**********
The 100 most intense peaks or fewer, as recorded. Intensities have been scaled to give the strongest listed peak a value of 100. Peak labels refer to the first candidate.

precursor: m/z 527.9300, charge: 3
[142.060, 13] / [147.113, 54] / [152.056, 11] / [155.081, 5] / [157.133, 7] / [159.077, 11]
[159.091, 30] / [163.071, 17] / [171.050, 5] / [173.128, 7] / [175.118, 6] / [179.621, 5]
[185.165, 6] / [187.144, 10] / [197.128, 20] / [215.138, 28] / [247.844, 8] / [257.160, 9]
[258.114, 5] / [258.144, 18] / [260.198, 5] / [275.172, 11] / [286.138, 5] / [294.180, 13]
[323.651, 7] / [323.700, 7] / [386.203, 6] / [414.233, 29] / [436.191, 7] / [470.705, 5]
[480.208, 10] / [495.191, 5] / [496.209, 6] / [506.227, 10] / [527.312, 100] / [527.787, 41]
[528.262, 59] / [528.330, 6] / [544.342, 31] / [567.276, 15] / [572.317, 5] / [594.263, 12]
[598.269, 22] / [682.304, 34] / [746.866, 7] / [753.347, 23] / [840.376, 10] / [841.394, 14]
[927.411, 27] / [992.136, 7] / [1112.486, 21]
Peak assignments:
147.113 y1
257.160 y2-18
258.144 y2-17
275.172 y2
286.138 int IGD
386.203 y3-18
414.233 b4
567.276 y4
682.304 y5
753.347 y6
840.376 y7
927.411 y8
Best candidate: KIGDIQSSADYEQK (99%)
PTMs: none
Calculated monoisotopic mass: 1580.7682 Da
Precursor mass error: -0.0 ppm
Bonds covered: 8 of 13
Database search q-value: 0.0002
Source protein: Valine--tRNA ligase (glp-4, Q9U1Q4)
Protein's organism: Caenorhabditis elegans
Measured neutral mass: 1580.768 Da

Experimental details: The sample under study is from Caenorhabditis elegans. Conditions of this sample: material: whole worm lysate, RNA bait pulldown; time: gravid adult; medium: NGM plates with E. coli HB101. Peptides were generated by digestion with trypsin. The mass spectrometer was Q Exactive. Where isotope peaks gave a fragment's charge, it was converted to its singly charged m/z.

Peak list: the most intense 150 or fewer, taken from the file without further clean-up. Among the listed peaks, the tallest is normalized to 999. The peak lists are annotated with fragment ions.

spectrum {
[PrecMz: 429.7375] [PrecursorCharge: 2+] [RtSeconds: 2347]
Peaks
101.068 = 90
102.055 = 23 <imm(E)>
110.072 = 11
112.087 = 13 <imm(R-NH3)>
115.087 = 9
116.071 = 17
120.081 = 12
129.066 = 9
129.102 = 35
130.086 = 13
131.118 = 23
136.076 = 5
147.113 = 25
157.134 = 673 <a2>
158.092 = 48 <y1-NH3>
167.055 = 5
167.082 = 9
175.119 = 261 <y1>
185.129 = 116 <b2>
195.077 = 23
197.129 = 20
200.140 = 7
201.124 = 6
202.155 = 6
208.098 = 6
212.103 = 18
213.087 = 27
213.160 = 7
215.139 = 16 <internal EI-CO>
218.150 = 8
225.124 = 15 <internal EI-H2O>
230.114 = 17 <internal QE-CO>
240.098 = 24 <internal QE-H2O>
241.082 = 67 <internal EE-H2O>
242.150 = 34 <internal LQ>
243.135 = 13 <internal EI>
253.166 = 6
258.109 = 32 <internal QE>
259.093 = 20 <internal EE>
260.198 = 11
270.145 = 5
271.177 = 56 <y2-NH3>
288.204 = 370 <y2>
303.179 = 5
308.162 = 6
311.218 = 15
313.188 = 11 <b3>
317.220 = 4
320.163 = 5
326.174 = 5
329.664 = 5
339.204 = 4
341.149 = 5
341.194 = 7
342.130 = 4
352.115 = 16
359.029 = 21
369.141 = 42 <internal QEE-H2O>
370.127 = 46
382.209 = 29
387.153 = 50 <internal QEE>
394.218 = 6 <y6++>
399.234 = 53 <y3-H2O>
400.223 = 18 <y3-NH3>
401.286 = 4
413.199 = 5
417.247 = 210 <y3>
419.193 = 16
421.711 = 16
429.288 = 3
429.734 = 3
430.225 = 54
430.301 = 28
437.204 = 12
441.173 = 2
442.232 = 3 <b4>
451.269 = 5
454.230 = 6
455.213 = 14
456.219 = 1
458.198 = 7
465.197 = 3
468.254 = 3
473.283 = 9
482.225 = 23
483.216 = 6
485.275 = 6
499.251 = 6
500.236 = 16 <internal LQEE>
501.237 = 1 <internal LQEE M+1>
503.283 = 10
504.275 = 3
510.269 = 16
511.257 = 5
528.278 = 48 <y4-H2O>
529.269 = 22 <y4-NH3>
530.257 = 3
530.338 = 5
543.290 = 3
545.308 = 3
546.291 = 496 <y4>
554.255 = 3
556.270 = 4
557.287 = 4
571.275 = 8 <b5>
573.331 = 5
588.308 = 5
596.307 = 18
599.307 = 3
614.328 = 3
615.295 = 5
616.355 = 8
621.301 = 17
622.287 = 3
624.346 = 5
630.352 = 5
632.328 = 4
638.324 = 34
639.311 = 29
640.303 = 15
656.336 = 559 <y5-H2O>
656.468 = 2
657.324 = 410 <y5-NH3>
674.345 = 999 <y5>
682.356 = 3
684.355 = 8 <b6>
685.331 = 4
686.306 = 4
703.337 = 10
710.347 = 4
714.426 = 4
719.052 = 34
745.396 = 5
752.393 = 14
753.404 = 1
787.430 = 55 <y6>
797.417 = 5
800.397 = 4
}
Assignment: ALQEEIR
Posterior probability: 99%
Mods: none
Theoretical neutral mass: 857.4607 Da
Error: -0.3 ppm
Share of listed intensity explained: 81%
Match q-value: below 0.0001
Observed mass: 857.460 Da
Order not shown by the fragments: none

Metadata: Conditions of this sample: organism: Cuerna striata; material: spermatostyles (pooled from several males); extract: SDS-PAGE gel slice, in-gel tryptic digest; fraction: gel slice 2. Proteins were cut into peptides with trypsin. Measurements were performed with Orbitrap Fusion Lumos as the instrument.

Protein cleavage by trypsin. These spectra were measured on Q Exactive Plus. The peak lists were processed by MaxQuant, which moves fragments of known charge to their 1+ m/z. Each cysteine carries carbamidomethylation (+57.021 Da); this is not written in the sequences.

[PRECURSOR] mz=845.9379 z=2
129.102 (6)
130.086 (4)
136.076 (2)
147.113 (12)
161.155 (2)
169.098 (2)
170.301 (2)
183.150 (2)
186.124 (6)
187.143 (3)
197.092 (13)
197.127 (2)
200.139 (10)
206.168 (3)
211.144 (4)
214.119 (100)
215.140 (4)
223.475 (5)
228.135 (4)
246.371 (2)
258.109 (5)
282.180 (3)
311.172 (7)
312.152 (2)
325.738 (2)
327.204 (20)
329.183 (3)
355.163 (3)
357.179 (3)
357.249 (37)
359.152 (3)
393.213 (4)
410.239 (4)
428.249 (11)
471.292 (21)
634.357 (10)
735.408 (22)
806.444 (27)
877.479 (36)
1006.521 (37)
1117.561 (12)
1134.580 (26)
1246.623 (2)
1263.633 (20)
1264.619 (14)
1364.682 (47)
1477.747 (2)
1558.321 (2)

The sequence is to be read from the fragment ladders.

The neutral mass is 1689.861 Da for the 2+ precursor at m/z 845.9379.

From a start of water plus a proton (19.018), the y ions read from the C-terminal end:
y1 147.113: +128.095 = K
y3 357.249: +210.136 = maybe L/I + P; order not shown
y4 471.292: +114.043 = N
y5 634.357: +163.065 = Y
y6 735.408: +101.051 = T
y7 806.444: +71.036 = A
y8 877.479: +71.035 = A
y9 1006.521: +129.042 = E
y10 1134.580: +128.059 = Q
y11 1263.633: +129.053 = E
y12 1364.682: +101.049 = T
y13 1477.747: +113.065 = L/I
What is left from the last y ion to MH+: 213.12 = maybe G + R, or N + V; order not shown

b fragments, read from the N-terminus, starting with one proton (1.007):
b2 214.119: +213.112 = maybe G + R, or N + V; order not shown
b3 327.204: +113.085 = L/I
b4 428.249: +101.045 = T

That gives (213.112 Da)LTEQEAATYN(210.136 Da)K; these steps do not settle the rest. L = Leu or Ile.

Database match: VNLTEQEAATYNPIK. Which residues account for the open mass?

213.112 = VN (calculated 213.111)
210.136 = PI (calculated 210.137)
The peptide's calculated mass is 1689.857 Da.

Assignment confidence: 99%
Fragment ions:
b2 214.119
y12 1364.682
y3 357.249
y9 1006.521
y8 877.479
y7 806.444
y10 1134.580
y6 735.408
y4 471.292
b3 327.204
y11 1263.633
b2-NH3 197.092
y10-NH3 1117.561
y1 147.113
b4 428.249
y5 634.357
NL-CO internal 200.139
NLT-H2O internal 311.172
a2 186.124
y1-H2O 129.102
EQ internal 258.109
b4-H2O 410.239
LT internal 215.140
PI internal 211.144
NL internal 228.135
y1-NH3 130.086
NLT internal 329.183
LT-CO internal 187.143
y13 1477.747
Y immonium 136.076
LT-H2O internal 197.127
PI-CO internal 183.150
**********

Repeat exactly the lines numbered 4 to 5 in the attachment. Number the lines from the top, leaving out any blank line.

[159.091, 30] / [163.071, 17] / [171.050, 5] / [173.128, 7] / [175.118, 6] / [179.621, 5]
[185.165, 6] / [187.144, 10] / [197.128, 20] / [215.138, 28] / [247.844, 8] / [257.160, 9]